Whether or not the nature and structure of your organization are such that it’s required to comply with regulations established by the U.S. Securities and Exchange Commission (SEC), anyone interested in good governance would be well served to pay attention to SEC communications associated with modern corporate governance.
Corporate secretaries and other governance professionals around the globe routinely add value by scheduling and following up on regular assessments of their respective organizations’ governance practices and performance. Evaluation processes, statements and questions will vary from one board to another. However, board evaluations will generally assess – among other criteria – performance against best practices, and regulatory and legislative compliance. Your board may benefit by also assessing its operations and practices in the context of standards established within other jurisdictions.
Consider, for example, the Sarbanes-Oxley Act (SOX) of 2002. While this U.S. legislation mandated significant reforms that were specific to U.S. business practices, people in other countries also took notice. “SOX” became part of the vernacular for governance professionals and directors around the globe. It didn’t matter whether you supported a corporate, public or other board; Sarbanes-Oxley served as a wakeup call for improved corporate responsibility – which meant improved governance practices.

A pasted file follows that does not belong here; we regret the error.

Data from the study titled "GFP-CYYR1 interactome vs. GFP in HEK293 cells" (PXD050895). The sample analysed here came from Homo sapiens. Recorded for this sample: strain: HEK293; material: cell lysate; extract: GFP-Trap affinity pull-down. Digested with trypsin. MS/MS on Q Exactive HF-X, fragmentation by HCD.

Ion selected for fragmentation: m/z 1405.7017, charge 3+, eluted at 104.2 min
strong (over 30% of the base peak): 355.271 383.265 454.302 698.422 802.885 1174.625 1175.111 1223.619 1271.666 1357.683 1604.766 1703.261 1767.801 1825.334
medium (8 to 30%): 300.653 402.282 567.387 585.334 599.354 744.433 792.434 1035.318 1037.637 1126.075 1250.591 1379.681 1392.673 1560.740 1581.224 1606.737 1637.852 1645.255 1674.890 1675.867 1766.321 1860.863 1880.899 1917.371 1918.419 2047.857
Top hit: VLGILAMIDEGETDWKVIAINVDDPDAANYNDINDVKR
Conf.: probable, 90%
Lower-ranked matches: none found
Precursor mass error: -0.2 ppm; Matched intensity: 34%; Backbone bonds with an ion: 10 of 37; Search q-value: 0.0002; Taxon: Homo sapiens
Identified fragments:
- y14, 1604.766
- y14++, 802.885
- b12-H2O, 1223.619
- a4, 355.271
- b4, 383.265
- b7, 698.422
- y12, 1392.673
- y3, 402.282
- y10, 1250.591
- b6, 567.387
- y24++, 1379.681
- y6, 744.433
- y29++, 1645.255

What is the SEC OCIE Cybersecurity Sweep?
The SEC’s 2019 cybersecurity sweep may serve as another form of wakeup call for astute boards and governance professionals across borders. Ask yourself how confident you are that your directors, individually and collectively, know enough about cybersecurity.
Does your board have a committee that’s specifically tasked with oversight of the organization’s cybersecurity and data storage practices? Does that committee receive reports on breaches, attempted and successful? Is the board aware of the organization’s employee education and training practices? Is the board satisfied that resources (financial and otherwise) associated with cybersecurity are sufficient? Is the board itself providing effective oversight of your organization’s associated practices, policies and protocols? How routinely does cybersecurity appear on the board’s work plans and agendas, and how would you categorize the level of the board’s discussion of the topic? Does the board composition support the capacity to ask the right questions on this critical topic?
Consider some more questions. How does the board derive whatever confidence it has in the organization’s capacity to minimize and mitigate cyber breaches? Has the board ever conducted a cybersecurity incident simulation exercise? If so, was it a one-off? Do you and the board know whether management has ever conducted such a tabletop exercise? Have such simulations driven any changes in cybersecurity education or practices within your organization?